Zombieload flaw affects most modern Intel chips

By Dylan Bushell-Embling
Friday, 17 May, 2019

Zombieload flaw affects most modern Intel chips

Researchers have discovered a critical flaw in nearly all Intel processors released since 2011 that could allow attackers to access any data that has been recently accessed by the processor.

The Zombieload exploit was discovered by the same Dutch researchers who found the similar Meltdown and Spectre vulnerabilities last year.

The hardware exploit involves taking advantage of a flaw in Intel’s Microarchitectural Data Sampling (MDS) speculative execution technology to access data being used by applications, containers and virtual machines.

Intel has admitted that the exploit “may allow a malicious user who can locally execute code on a system to infer the values of protected data otherwise protected by architectural mechanisms”.

While it would be extremely difficult to target particular data on a system, attackers may be able to infer protected data by collecting and analysing large amounts of data. User-level and system-level information could equally be exposed in this way.

The Zombieload speculative execution method could potentially be used to expose data in store buffers within CPUs caches, temporary buffers between CPU caches and temporary buffers used while loading data into registers.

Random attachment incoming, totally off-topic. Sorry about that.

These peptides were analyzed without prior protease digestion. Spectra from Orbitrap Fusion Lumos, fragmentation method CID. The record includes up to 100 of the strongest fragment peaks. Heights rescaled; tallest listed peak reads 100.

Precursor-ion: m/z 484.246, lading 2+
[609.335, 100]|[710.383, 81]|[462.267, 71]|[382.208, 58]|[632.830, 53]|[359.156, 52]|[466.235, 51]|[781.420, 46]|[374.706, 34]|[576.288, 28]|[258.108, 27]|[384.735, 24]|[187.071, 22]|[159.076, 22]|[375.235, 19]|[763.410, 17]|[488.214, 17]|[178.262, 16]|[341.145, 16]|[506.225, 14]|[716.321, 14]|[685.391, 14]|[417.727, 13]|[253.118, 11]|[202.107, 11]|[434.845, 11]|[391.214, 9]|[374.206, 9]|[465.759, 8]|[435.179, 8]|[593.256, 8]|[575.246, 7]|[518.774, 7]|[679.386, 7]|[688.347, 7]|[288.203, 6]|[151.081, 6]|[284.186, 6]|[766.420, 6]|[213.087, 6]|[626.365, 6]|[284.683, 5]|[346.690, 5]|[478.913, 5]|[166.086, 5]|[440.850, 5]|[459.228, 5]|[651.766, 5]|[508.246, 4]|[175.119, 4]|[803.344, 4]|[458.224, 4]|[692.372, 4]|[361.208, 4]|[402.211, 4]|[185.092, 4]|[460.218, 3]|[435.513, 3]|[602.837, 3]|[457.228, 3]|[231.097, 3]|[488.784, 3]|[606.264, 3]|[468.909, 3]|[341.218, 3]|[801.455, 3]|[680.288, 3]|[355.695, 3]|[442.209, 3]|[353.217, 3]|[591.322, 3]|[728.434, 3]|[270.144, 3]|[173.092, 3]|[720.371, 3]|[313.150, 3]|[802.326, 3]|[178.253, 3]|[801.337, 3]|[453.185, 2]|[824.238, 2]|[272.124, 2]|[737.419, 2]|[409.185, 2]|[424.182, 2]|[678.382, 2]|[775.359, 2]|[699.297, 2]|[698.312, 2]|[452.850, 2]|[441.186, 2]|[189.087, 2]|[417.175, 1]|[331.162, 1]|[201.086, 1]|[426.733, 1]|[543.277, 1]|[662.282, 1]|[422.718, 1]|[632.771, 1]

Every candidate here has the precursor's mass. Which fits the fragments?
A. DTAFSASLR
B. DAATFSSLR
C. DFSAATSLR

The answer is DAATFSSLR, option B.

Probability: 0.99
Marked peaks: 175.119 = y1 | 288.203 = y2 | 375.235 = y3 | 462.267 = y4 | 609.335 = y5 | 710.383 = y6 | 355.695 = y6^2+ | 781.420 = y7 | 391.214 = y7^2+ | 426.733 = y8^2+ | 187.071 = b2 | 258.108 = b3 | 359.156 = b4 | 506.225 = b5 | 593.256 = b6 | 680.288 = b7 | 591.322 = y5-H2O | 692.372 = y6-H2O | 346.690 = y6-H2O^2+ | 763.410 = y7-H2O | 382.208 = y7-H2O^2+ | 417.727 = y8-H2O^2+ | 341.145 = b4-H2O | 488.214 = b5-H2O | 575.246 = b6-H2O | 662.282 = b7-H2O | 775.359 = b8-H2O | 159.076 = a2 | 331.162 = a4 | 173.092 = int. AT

While Intel is releasing new microcode updates to help software mitigate these issues, these protective measures will require changes and updates to operating systems, hypervisors and Intel Software Guard Extensions. Companies including Microsoft, Red Hat and VMware have already released software updates to mitigate the vulnerabilities.

Security experts have advised that the only way to almost fully protect against the use of the exploit is to disable hyperthreading on affected CPUs, which Intel says could reduce processor performance by up to 9%.

But according to the researchers, this would not prevent attacks on system call return paths that leak data from kernel space to user space.

Image credit: ©iStockphoto.com/au/Paul Fleet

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